When my dear friend, Lisa asked if I’d want to join a group of folks she was arranging a whale watching trip for, I jumped at the opportunity. My tendency towards motion sickness took a back seat to my adventurous side (Thank you, Dramamine).
The five of us gathered on shore for our beach pick up, were scooted over to Orcas Island to pick up a family of four. There, we were all outfitted with warm jackets, and given a safety talk. Soon, we were off in our little boat for a big adventure.
Bo, our captain/tour guide, was extremely knowledgeable. We stop off shore at a few of the islands along the way to catch a glimpse at sea lions, eagles, and other wild life. We also got a bit of a history lesson on one island where, apparently, 200 wild animals (lions and tigers and zebras, oh my) had been shipped for nothing more than to appease the island’s owner joy of hunting.
Somewhere between Orcas Island and the Canadian waters, my thoughts drifted off to my stepfather. Whale watching is something that my he had always wanted to do with the family. In anticipation of his grandchildren being large enough to tolerate the trip, he talked about it for many years. Sadly, that trip he dreamed of never happened.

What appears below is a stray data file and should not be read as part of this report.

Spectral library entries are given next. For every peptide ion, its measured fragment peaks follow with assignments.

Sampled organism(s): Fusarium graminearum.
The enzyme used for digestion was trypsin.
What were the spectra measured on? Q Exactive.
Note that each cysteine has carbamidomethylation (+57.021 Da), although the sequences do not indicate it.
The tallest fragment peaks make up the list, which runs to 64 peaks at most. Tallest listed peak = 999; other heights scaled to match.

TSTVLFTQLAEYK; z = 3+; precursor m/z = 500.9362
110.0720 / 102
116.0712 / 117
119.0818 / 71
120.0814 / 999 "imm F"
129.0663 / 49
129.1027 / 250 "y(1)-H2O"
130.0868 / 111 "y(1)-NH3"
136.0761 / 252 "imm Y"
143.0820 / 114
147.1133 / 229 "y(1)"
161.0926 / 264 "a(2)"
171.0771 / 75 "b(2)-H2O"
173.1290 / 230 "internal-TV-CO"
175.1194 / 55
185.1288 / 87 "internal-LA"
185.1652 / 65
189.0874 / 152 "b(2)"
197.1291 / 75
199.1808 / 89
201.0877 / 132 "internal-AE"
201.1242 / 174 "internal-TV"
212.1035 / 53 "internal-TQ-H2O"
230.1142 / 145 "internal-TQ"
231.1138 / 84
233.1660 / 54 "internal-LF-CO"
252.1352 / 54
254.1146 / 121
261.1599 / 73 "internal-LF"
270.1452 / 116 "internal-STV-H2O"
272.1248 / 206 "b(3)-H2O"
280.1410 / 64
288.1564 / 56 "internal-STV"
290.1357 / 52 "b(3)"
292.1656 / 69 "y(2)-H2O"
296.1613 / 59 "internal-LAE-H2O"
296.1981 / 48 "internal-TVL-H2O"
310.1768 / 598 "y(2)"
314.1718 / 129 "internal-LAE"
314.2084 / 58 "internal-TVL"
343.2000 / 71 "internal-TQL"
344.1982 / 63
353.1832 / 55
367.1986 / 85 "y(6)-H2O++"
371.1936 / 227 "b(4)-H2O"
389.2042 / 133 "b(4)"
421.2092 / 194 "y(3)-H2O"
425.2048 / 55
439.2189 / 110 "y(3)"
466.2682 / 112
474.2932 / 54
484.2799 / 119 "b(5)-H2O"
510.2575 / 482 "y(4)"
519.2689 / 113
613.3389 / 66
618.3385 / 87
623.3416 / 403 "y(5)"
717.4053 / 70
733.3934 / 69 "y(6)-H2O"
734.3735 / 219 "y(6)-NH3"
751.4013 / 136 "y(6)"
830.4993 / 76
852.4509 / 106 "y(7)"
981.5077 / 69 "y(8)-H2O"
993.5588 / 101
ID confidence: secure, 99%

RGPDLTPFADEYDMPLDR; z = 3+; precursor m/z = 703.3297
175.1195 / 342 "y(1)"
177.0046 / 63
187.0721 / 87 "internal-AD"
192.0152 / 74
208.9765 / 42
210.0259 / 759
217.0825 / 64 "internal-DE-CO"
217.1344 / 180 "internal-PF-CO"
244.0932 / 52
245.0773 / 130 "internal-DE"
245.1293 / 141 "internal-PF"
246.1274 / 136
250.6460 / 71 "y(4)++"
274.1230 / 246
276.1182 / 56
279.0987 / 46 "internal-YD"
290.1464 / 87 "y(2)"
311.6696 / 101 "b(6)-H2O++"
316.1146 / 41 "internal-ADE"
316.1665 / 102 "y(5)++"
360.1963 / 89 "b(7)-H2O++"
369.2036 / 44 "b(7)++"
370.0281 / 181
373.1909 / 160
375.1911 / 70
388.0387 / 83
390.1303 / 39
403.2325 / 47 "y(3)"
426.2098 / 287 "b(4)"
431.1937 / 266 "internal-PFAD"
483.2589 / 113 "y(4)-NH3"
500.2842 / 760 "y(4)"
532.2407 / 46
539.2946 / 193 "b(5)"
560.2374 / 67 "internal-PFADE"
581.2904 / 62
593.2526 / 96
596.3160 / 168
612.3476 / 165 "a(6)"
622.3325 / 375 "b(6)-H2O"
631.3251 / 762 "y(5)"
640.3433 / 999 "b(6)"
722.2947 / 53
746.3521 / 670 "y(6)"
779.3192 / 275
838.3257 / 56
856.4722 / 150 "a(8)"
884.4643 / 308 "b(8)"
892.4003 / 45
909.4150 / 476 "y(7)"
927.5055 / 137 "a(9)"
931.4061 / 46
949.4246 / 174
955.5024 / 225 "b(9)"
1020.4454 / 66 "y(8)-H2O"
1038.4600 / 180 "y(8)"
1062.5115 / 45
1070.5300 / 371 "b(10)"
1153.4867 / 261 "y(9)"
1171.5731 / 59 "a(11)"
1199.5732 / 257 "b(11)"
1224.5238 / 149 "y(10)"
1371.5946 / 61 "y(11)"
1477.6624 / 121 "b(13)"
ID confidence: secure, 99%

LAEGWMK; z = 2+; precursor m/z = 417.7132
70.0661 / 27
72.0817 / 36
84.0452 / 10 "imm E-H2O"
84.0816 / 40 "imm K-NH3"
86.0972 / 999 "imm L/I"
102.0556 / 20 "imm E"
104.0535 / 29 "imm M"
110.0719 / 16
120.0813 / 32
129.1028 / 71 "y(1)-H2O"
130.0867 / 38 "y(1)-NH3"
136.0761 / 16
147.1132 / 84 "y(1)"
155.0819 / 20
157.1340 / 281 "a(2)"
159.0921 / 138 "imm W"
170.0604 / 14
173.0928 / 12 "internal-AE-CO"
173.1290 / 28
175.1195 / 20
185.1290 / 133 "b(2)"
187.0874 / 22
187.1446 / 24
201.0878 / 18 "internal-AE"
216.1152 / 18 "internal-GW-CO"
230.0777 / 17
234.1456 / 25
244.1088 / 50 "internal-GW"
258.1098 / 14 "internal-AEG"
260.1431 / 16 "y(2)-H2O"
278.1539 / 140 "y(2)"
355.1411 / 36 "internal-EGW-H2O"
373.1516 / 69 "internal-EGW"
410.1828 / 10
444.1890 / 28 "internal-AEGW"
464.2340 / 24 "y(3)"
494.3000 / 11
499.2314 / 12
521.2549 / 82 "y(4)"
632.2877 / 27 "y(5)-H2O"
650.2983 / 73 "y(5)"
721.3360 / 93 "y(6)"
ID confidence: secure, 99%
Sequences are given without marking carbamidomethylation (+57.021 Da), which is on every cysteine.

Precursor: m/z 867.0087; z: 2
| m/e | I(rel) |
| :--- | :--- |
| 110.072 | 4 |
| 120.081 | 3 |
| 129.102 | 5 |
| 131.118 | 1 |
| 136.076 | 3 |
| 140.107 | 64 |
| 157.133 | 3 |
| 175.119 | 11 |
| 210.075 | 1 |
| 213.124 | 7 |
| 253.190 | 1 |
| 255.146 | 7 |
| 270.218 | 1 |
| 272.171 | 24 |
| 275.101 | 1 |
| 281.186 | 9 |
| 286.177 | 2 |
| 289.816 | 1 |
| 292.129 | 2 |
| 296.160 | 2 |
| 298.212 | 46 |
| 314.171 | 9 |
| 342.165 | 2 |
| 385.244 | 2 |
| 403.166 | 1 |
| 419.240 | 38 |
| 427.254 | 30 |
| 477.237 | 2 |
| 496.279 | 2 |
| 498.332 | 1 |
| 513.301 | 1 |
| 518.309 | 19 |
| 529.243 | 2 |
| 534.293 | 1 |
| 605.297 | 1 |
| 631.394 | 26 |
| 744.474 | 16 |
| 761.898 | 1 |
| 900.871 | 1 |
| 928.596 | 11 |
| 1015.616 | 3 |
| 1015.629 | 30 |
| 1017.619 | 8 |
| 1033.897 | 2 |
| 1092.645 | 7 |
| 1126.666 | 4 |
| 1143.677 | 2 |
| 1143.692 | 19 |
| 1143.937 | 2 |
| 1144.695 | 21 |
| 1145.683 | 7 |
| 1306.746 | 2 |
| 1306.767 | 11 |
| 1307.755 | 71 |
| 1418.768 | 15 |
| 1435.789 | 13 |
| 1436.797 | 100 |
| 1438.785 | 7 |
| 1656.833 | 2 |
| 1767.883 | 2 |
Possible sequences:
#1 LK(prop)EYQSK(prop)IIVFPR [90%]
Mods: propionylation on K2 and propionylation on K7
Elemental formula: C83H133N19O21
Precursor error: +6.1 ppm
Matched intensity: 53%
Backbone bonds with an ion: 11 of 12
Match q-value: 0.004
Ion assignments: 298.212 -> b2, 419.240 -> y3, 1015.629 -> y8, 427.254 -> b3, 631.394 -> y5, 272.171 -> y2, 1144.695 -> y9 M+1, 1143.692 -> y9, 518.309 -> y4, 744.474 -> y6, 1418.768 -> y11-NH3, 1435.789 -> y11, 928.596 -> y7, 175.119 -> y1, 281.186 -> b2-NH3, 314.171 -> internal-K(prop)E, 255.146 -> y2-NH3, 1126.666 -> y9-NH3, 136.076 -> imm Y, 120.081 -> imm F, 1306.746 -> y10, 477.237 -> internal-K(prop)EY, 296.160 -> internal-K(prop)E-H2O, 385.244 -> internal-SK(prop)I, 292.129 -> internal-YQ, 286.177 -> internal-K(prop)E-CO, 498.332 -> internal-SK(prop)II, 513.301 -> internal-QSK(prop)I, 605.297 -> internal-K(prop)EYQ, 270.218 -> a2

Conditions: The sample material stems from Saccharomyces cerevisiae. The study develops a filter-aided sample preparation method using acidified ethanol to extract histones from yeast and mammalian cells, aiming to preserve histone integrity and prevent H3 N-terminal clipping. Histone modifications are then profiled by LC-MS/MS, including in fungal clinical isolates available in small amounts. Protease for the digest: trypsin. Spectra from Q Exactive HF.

Having died just before his 55th birthday, I’m sure that this was one of many things he’d have had listed on his Bucket List (if he had one). It was such a big thing that after his passing, we all considered taking that trip as a way to honor him and possibly to also spread his ashes out to sea. It was no surprise that I felt my stepfather’s presence as we got close to the whales.
Apparently, the rules for whale watching have changed earlier this year. U.S. regulations now dictate that whale watching vessels “must not approach any killer whale within 200 yards [183 metres],” and that “vessels must stay out of the path of oncoming whales out to 400 yards [366 metres].” This relatively new rule meant that my desires for a closer look at the whales was prohibited as we were still in U.S. waters.
It also meant that I was not going to get a really good picture, IF I was lucky enough to time my camera click with the whale’s surfacing. I clicked away, unsure if there was any whale in any of my frames. I knew I wouldn’t know until after the photos were downloaded. At some point, I reminded myself that the trip was not about photographing the whales; it was about watching them.
That, we did (from afar). We had a whale of time!